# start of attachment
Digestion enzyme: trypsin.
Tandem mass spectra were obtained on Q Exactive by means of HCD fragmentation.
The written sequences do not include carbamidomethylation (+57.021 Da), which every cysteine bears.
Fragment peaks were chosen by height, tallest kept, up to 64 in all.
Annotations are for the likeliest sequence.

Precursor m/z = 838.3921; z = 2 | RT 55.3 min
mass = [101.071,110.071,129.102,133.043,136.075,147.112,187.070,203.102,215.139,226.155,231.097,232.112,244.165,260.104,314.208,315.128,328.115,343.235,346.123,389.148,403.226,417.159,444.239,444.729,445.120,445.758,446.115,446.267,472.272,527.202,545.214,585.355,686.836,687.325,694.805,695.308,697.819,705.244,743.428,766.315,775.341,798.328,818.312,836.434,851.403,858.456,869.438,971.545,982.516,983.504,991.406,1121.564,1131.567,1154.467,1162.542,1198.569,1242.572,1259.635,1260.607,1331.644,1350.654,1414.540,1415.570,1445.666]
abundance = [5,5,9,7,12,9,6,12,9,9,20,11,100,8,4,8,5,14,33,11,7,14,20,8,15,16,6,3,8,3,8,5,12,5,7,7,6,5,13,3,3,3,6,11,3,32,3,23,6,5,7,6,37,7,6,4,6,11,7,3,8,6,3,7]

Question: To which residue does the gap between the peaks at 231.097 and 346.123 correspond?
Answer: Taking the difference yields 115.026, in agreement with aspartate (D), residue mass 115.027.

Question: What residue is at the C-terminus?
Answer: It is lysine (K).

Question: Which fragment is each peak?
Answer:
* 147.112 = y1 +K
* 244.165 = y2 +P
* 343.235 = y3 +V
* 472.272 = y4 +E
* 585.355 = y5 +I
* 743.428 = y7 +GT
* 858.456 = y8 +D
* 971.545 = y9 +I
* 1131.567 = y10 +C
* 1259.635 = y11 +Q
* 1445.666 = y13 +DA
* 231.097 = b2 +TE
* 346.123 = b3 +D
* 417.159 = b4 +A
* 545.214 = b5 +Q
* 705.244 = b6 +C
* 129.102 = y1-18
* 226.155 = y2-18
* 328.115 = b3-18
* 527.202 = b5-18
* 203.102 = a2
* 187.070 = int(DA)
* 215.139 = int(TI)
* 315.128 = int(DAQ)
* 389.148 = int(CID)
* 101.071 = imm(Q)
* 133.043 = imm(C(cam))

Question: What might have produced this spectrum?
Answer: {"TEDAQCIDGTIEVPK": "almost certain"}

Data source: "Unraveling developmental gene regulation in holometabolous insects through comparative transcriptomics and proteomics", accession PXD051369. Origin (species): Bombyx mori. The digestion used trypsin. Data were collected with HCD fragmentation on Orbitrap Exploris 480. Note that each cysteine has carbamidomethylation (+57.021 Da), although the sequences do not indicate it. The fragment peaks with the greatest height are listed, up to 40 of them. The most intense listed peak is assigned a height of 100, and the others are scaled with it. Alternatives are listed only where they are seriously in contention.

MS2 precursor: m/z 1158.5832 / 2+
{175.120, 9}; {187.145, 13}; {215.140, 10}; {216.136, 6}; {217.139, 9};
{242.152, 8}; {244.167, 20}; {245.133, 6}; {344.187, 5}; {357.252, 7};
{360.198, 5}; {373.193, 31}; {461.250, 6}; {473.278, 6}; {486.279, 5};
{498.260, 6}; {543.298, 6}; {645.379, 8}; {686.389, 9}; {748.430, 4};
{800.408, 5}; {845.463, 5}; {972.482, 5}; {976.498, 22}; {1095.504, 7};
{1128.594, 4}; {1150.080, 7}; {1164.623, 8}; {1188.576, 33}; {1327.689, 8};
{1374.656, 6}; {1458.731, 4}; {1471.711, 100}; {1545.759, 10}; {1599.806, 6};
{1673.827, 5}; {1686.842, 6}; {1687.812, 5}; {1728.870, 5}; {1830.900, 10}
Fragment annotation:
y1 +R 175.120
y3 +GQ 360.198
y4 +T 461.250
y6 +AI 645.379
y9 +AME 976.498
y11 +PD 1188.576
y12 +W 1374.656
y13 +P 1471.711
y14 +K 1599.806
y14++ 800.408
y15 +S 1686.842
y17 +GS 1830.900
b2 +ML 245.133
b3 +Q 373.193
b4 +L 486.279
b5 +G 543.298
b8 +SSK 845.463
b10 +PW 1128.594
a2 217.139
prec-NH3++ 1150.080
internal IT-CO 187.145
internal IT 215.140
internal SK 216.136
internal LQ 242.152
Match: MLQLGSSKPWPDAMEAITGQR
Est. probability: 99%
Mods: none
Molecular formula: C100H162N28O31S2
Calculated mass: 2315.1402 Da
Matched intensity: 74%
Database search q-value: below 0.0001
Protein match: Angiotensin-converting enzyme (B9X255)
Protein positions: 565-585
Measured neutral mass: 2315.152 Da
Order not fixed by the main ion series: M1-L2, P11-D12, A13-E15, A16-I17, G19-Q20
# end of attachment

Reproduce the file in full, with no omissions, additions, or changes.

Digestion enzyme: trypsin.
Tandem mass spectra were obtained on Q Exactive by means of HCD fragmentation.
The written sequences do not include carbamidomethylation (+57.021 Da), which every cysteine bears.
Fragment peaks were chosen by height, tallest kept, up to 64 in all.
Annotations are for the likeliest sequence.

Precursor m/z = 838.3921; z = 2 | RT 55.3 min
mass = [101.071,110.071,129.102,133.043,136.075,147.112,187.070,203.102,215.139,226.155,231.097,232.112,244.165,260.104,314.208,315.128,328.115,343.235,346.123,389.148,403.226,417.159,444.239,444.729,445.120,445.758,446.115,446.267,472.272,527.202,545.214,585.355,686.836,687.325,694.805,695.308,697.819,705.244,743.428,766.315,775.341,798.328,818.312,836.434,851.403,858.456,869.438,971.545,982.516,983.504,991.406,1121.564,1131.567,1154.467,1162.542,1198.569,1242.572,1259.635,1260.607,1331.644,1350.654,1414.540,1415.570,1445.666]
abundance = [5,5,9,7,12,9,6,12,9,9,20,11,100,8,4,8,5,14,33,11,7,14,20,8,15,16,6,3,8,3,8,5,12,5,7,7,6,5,13,3,3,3,6,11,3,32,3,23,6,5,7,6,37,7,6,4,6,11,7,3,8,6,3,7]

Question: To which residue does the gap between the peaks at 231.097 and 346.123 correspond?
Answer: Taking the difference yields 115.026, in agreement with aspartate (D), residue mass 115.027.

Question: What residue is at the C-terminus?
Answer: It is lysine (K).

Question: Which fragment is each peak?
Answer:
* 147.112 = y1 +K
* 244.165 = y2 +P
* 343.235 = y3 +V
* 472.272 = y4 +E
* 585.355 = y5 +I
* 743.428 = y7 +GT
* 858.456 = y8 +D
* 971.545 = y9 +I
* 1131.567 = y10 +C
* 1259.635 = y11 +Q
* 1445.666 = y13 +DA
* 231.097 = b2 +TE
* 346.123 = b3 +D
* 417.159 = b4 +A
* 545.214 = b5 +Q
* 705.244 = b6 +C
* 129.102 = y1-18
* 226.155 = y2-18
* 328.115 = b3-18
* 527.202 = b5-18
* 203.102 = a2
* 187.070 = int(DA)
* 215.139 = int(TI)
* 315.128 = int(DAQ)
* 389.148 = int(CID)
* 101.071 = imm(Q)
* 133.043 = imm(C(cam))

Question: What might have produced this spectrum?
Answer: {"TEDAQCIDGTIEVPK": "almost certain"}

Data source: "Unraveling developmental gene regulation in holometabolous insects through comparative transcriptomics and proteomics", accession PXD051369. Origin (species): Bombyx mori. The digestion used trypsin. Data were collected with HCD fragmentation on Orbitrap Exploris 480. Note that each cysteine has carbamidomethylation (+57.021 Da), although the sequences do not indicate it. The fragment peaks with the greatest height are listed, up to 40 of them. The most intense listed peak is assigned a height of 100, and the others are scaled with it. Alternatives are listed only where they are seriously in contention.

MS2 precursor: m/z 1158.5832 / 2+
{175.120, 9}; {187.145, 13}; {215.140, 10}; {216.136, 6}; {217.139, 9};
{242.152, 8}; {244.167, 20}; {245.133, 6}; {344.187, 5}; {357.252, 7};
{360.198, 5}; {373.193, 31}; {461.250, 6}; {473.278, 6}; {486.279, 5};
{498.260, 6}; {543.298, 6}; {645.379, 8}; {686.389, 9}; {748.430, 4};
{800.408, 5}; {845.463, 5}; {972.482, 5}; {976.498, 22}; {1095.504, 7};
{1128.594, 4}; {1150.080, 7}; {1164.623, 8}; {1188.576, 33}; {1327.689, 8};
{1374.656, 6}; {1458.731, 4}; {1471.711, 100}; {1545.759, 10}; {1599.806, 6};
{1673.827, 5}; {1686.842, 6}; {1687.812, 5}; {1728.870, 5}; {1830.900, 10}
Fragment annotation:
y1 +R 175.120
y3 +GQ 360.198
y4 +T 461.250
y6 +AI 645.379
y9 +AME 976.498
y11 +PD 1188.576
y12 +W 1374.656
y13 +P 1471.711
y14 +K 1599.806
y14++ 800.408
y15 +S 1686.842
y17 +GS 1830.900
b2 +ML 245.133
b3 +Q 373.193
b4 +L 486.279
b5 +G 543.298
b8 +SSK 845.463
b10 +PW 1128.594
a2 217.139
prec-NH3++ 1150.080
internal IT-CO 187.145
internal IT 215.140
internal SK 216.136
internal LQ 242.152
Match: MLQLGSSKPWPDAMEAITGQR
Est. probability: 99%
Mods: none
Molecular formula: C100H162N28O31S2
Calculated mass: 2315.1402 Da
Matched intensity: 74%
Database search q-value: below 0.0001
Protein match: Angiotensin-converting enzyme (B9X255)
Protein positions: 565-585
Measured neutral mass: 2315.152 Da
Order not fixed by the main ion series: M1-L2, P11-D12, A13-E15, A16-I17, G19-Q20